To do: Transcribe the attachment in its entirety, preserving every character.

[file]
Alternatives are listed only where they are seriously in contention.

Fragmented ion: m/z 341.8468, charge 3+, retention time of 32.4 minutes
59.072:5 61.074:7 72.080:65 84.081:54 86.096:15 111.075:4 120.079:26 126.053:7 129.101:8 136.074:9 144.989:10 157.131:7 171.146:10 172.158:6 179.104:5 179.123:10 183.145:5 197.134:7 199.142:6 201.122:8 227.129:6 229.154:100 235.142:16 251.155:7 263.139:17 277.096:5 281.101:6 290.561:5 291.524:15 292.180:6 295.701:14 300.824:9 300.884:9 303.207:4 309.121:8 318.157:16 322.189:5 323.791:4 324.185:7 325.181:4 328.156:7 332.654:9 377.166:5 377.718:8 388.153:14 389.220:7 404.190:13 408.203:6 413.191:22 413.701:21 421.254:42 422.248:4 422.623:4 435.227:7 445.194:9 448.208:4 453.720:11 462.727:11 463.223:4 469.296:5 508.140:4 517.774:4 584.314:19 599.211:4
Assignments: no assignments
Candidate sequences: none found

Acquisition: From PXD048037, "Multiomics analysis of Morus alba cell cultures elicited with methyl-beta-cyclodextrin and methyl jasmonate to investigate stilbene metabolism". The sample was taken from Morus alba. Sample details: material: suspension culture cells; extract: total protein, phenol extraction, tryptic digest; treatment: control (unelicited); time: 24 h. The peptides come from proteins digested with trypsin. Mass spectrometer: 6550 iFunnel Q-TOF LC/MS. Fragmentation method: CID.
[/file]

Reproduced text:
Alternatives are listed only where they are seriously in contention.

Fragmented ion: m/z 341.8468, charge 3+, retention time of 32.4 minutes
59.072:5 61.074:7 72.080:65 84.081:54 86.096:15 111.075:4 120.079:26 126.053:7 129.101:8 136.074:9 144.989:10 157.131:7 171.146:10 172.158:6 179.104:5 179.123:10 183.145:5 197.134:7 199.142:6 201.122:8 227.129:6 229.154:100 235.142:16 251.155:7 263.139:17 277.096:5 281.101:6 290.561:5 291.524:15 292.180:6 295.701:14 300.824:9 300.884:9 303.207:4 309.121:8 318.157:16 322.189:5 323.791:4 324.185:7 325.181:4 328.156:7 332.654:9 377.166:5 377.718:8 388.153:14 389.220:7 404.190:13 408.203:6 413.191:22 413.701:21 421.254:42 422.248:4 422.623:4 435.227:7 445.194:9 448.208:4 453.720:11 462.727:11 463.223:4 469.296:5 508.140:4 517.774:4 584.314:19 599.211:4
Assignments: no assignments
Candidate sequences: none found

Acquisition: From PXD048037, "Multiomics analysis of Morus alba cell cultures elicited with methyl-beta-cyclodextrin and methyl jasmonate to investigate stilbene metabolism". The sample was taken from Morus alba. Sample details: material: suspension culture cells; extract: total protein, phenol extraction, tryptic digest; treatment: control (unelicited); time: 24 h. The peptides come from proteins digested with trypsin. Mass spectrometer: 6550 iFunnel Q-TOF LC/MS. Fragmentation method: CID.